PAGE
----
SOCHI - Pressure? No such thing during these Olympics, according to U.S. bobsledder Steven Holcomb. Not after he led the four-man bobsled to a gold medal in Vancouver four years ago. "It takes a lot of the pressure off,” Holcomb said. ”We've been there, done that. I didn't win a medal until year six or seven of my driving career. We know what it takes to win."
Saturday is the opening act of what could be a great final day for the U.S. at Sanki Sliding Centre. The first two runs of the four-man bobsled take place with Holcomb’s United States-1 sled as one of the favorites. He and Steve Langton earned bronze in the two-man bobsled on Feb. 17 and will joined by Chris Fogt and Curtis Tomasevicz for the four-man competition. They hope to find success again on a day where medals will be awarded in alpine skiing (men’s slalom), biathlon (men’s relay), cross country (women’s 30km event), hockey (men’s bronze medal game), snowboard (men’s and women’s parallel slalom) and speedskating (men’s and women’s team pursuit).
What to watch (all times in Eastern Standard Time)
• ALPINE SKIING: Austrian Marcel Hirscher is the world’s best slalom skier – the 24-year-old Austrian leads the World Cup standings this year – and winning today’s men’s slalom (the first run comes at 7:45; the second run is 11:15 a.m.) can earn him a place alongside the best in history. But he in an admitted funk after finishing fourth behind American Ted Ligety in the giant slalom on Wednesday. Norway’s Henrik Kristoffersen and France’s Alexis Pinturault are also major contenders. Kristoffersen, at 19 years and 235 days old, can become the youngest man to win an Olympic medal in alpine skiing. Ligety, who became the first American to win gold in the giant slalom event, is the biggest threat for the U.S. but is not expected to medal.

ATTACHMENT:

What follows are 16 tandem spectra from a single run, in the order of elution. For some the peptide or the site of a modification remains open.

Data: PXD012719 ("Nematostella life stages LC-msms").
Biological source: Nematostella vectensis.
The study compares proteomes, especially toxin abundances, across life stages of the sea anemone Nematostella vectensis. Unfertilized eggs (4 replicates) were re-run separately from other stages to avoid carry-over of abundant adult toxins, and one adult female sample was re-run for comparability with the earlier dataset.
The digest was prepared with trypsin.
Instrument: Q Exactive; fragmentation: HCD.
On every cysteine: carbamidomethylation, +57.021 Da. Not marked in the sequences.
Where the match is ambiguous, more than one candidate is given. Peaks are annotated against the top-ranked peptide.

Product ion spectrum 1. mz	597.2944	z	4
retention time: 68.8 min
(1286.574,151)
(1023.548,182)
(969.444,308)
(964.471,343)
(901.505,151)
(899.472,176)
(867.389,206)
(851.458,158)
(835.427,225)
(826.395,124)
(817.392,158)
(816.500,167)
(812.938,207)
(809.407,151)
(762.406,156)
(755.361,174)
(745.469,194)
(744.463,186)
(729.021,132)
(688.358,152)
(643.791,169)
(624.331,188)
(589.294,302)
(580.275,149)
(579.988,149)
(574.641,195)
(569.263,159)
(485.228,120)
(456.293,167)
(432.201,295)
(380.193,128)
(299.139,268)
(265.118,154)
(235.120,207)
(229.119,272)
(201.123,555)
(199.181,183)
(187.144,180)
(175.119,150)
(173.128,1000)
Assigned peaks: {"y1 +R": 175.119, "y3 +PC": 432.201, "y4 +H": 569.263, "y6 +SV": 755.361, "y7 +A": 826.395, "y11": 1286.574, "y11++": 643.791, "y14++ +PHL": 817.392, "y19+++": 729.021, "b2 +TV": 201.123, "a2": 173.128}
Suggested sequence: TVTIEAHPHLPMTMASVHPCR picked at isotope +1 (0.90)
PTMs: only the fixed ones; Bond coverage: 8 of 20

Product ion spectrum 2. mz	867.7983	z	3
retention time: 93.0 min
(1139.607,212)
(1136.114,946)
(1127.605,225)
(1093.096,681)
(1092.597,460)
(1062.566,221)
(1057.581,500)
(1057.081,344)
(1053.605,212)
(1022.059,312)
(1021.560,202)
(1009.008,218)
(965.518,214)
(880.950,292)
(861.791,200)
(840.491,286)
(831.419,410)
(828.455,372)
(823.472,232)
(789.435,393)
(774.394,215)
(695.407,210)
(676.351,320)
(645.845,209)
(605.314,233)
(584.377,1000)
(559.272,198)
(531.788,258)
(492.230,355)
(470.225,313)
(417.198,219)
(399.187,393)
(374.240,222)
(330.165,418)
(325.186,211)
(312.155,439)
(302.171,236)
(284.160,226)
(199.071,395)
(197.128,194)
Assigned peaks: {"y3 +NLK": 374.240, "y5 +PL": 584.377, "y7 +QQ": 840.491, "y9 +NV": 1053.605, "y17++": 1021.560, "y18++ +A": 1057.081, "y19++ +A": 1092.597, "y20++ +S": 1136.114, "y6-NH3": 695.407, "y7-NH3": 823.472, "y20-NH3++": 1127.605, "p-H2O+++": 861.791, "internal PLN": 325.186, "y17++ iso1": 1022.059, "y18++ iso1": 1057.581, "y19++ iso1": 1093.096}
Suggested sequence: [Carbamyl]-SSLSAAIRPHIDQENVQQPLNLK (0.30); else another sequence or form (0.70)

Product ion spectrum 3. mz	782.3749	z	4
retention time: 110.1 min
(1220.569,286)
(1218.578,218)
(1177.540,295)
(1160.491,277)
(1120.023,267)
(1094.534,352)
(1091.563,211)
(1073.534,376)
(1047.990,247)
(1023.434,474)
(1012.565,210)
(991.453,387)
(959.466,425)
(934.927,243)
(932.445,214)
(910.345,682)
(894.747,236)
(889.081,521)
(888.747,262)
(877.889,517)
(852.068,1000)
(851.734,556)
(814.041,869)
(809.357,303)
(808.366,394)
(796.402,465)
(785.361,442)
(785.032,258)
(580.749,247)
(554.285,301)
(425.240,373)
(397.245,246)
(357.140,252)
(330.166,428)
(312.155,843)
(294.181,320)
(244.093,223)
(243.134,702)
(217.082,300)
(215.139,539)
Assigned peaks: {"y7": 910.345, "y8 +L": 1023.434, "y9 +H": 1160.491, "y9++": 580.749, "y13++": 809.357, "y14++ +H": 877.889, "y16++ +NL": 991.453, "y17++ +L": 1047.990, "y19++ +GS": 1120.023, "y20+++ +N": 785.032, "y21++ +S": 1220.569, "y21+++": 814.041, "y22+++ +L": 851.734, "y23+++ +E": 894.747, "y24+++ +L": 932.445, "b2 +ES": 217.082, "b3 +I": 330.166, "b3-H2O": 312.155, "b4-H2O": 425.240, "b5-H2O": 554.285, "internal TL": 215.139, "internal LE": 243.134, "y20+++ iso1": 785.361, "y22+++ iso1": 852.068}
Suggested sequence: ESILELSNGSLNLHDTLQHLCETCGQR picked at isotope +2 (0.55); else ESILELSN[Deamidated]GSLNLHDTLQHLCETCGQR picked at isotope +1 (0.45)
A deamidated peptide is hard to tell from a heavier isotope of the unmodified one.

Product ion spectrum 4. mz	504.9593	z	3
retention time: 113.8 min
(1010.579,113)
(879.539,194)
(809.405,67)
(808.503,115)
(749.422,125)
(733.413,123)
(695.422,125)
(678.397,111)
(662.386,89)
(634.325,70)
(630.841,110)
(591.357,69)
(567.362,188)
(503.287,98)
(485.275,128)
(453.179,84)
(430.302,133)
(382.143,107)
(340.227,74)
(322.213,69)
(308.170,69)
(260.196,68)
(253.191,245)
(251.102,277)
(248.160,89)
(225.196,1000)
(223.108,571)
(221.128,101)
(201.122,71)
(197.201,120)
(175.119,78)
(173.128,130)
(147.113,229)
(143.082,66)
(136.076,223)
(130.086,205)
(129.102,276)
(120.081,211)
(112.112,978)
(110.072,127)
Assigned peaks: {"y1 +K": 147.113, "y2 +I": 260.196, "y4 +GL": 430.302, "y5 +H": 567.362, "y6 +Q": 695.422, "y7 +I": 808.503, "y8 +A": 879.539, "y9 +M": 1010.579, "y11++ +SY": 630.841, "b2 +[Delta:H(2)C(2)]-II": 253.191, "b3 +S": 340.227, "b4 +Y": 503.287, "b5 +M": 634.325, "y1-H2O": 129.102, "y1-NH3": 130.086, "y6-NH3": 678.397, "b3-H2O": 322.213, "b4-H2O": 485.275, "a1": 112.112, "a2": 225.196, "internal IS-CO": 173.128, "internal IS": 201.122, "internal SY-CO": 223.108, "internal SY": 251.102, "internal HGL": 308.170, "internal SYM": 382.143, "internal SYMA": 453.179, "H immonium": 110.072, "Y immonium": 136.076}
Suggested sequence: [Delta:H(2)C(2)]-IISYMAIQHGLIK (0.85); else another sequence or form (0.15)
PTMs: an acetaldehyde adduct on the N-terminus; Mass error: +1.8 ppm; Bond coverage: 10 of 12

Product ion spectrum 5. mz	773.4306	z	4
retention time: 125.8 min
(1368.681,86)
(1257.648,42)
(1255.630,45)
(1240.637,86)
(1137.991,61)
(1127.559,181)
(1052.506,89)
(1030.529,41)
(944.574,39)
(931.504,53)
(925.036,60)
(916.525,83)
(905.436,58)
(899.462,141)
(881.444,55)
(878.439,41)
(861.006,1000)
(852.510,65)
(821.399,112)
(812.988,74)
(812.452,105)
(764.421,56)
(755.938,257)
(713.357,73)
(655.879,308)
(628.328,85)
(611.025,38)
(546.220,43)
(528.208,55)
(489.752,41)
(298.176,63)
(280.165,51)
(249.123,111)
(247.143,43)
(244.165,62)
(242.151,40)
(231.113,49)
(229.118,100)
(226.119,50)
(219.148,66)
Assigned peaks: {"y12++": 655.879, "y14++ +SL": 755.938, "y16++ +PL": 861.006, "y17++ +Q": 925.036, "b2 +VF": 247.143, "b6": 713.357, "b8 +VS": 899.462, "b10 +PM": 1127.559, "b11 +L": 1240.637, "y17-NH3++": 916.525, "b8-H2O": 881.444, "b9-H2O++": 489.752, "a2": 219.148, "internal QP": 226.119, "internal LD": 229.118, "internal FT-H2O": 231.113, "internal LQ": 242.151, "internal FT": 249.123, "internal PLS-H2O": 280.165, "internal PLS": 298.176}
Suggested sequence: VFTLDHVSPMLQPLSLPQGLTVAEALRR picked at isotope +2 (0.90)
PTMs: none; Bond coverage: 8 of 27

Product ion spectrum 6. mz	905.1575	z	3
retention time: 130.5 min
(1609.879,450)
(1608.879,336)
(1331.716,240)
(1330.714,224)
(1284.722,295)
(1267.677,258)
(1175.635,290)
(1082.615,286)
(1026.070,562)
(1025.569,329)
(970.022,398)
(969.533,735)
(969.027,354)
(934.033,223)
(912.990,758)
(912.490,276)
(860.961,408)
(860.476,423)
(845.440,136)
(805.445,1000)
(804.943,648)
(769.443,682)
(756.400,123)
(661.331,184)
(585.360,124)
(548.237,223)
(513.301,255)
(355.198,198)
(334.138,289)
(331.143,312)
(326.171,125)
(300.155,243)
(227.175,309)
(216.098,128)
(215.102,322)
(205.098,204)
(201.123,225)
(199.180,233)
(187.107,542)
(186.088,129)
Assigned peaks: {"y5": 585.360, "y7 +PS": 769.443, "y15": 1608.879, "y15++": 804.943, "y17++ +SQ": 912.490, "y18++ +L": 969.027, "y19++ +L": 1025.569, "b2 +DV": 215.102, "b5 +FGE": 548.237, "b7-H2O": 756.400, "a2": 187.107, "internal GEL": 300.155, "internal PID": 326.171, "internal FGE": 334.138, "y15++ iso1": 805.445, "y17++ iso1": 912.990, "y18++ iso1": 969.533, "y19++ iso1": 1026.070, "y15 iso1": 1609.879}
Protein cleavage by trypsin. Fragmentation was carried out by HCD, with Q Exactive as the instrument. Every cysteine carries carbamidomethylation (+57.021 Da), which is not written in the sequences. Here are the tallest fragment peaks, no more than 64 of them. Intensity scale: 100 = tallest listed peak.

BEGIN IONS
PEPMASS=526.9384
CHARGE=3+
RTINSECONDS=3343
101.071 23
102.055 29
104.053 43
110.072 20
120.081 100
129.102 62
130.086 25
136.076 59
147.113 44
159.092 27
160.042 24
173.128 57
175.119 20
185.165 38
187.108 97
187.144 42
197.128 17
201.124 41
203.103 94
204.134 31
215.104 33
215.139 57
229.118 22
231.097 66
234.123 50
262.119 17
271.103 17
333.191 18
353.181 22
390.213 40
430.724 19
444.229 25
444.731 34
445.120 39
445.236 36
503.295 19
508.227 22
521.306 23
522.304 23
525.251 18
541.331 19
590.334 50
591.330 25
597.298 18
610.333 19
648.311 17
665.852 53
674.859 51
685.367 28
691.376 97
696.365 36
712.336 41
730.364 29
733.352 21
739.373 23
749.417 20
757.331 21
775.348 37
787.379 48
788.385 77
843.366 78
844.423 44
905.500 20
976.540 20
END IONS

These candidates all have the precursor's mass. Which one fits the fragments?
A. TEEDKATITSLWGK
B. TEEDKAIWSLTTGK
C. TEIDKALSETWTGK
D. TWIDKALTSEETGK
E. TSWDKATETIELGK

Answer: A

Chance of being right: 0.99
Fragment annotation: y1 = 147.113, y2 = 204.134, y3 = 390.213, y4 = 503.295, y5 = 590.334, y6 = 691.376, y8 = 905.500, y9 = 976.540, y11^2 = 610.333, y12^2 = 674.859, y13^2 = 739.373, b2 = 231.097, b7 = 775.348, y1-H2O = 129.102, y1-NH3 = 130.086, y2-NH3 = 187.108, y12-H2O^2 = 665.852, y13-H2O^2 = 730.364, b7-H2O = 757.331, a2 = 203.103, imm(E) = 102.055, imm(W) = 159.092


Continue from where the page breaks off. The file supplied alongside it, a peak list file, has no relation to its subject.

• BOBSLED: Who will challenge the Americans? Germany is the current European champion. Russia, Switzerland and Canada are also major contenders, and all eyes in Sochi will be on Russian driver Alexander Zubkov, who dominated in the two-man event. The German driver to watch is Maximilian Arndt. The first run is set for 11:30 a.m.
• BIATHLON: Ole Einar Bjoerndalen gets another opportunity to add to his remarkable resume when he competes in the men's biathlon 4x7.5km relay (9:30 a.m.). He already owns the record for the most medals won at the Winter Games with 13. If Norway hits the podium, Bjoerndalen will top cross-country skier Bjoern Daehlie for the most Winter Games gold medals. Bjoerndalen has previously won gold in the sprint and mixed relay in Sochi. The French are Norway’s biggest challenger, led by Martin Fourcade, who won gold in both the pursuit and individual and silver in the mass start.
• CROSS COUNTRY: Poland’s Justyna Kowalczyk aims to become the first woman to win the 30km cross-country event at two Olympic Winter Games. She’ll be one of the favorites in the women’s 30km mass start free (4:30 a.m.) along with Norway’s Marit Bjoergen, who won silver in the race in Vancouver. Bjoergen has already won gold here in the skiathlon and the team sprint classic. Her five career golds have come in sprint classic, skiathlon (twice), the relay and team sprint classic.
• MEN'S HOCKEY: The U.S. and Finland meet in today’s bronze medal game (10:00 a.m.) after the Americans fell 1-0 to Canada on Friday on Jamie Benn’s second period goal. Finland lost 2-1 in its semifinal to Sweden. “The team we're playing against is in the same situation so we'll have to regroup, put our gear on and play our butts off for our country one more time and hopefully bring back some hardware,” said U.S. forward David Backes. The Fins are thinking the same. "We need to try to move on,” said Finland forward Mikael Granlund. “This was a tough loss. We have a new game and we need to try to get our focus on that."